What is a Heel Pain?
Pain associated with heel pain is often confused with another condition called plantar fasciitis—which refers to inflammation in plantar fascia ligament. A heel spur, on the other hand, is a piece of bone that forms on the heel bone itself.
In most cases, heel spurs do not cause any symptoms. Although there are cases where heel spurs are associated with intermittent or chronic pain. However, the heel spur itself is not necessarily the root of the pain. Instead, the pain is attributed to the inflammation or irritation of the plantar fascia ligament. Pain is usually worst in the morning when you first wake up, but it recedes as ligaments loosen.
Heel Pain Causes
Heel pain take months to develop and may go completely unnoticed. Heel spurs are most often a result of too much stress or pressure on the ligaments in the foot. They can also be the result of repeated tearing of the membrane that covers the heel bone. The same physical activities that cause plantar fasciitis can result in heel spurs.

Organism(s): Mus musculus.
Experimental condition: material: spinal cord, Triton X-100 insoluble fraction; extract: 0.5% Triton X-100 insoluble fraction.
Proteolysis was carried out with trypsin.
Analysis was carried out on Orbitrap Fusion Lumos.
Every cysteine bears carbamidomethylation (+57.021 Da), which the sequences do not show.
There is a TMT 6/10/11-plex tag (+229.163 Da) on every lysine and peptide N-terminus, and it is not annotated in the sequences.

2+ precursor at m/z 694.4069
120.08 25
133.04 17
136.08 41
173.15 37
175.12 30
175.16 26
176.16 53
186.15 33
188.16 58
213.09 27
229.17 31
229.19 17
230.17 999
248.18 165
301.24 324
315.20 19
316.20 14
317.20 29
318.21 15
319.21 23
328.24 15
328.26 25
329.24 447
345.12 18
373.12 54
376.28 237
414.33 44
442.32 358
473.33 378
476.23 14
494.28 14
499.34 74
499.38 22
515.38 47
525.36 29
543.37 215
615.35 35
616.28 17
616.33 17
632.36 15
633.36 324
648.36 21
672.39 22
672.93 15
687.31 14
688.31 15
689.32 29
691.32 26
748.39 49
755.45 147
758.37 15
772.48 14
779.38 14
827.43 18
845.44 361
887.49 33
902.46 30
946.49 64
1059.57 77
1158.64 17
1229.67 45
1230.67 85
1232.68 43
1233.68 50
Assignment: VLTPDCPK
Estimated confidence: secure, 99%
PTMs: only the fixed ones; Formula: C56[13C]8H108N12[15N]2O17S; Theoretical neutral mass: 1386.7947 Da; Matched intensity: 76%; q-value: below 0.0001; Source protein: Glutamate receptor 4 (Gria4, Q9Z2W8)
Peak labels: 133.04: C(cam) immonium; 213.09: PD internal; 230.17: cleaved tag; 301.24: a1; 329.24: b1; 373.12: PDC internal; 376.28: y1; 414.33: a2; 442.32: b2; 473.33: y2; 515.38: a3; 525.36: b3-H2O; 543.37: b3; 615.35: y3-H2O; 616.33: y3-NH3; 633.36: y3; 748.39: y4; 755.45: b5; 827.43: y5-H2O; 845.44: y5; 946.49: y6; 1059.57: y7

Other significant factors that contribute to the development of heel spurs include:
- Mechanical defects that cause gait abnormalities
- Tight calf muscles that limit ankle flexibility
- Being overweight or obese
- Poorly shoe choice
- Activities that demand extended time on your feet
Heel pain cannot be diagnosed through a physical exam; they can only be seen using an x-ray. In fact, heel pain is diagnosed based off images your doctor takes while looking for something else. When heel pain persists for more than a month, you should contact your podiatrist. He or she may recommend the following non-invasive treatment methods:
- Various stretching exercises
- Shoe replacement
- Custom orthotics
- Physical therapy
Most cases of heel pain can be treated with conservative methods, but anti-inflammatory medications or injections may also be recommended. These medications not only reduce pain, but inflammation too.
If you feel that you are suffering from heel pain, don’t hesitate to reach out to Yale Podiatry Group. You can fill out our online appointment request form or give us a call at (203) 734-4806.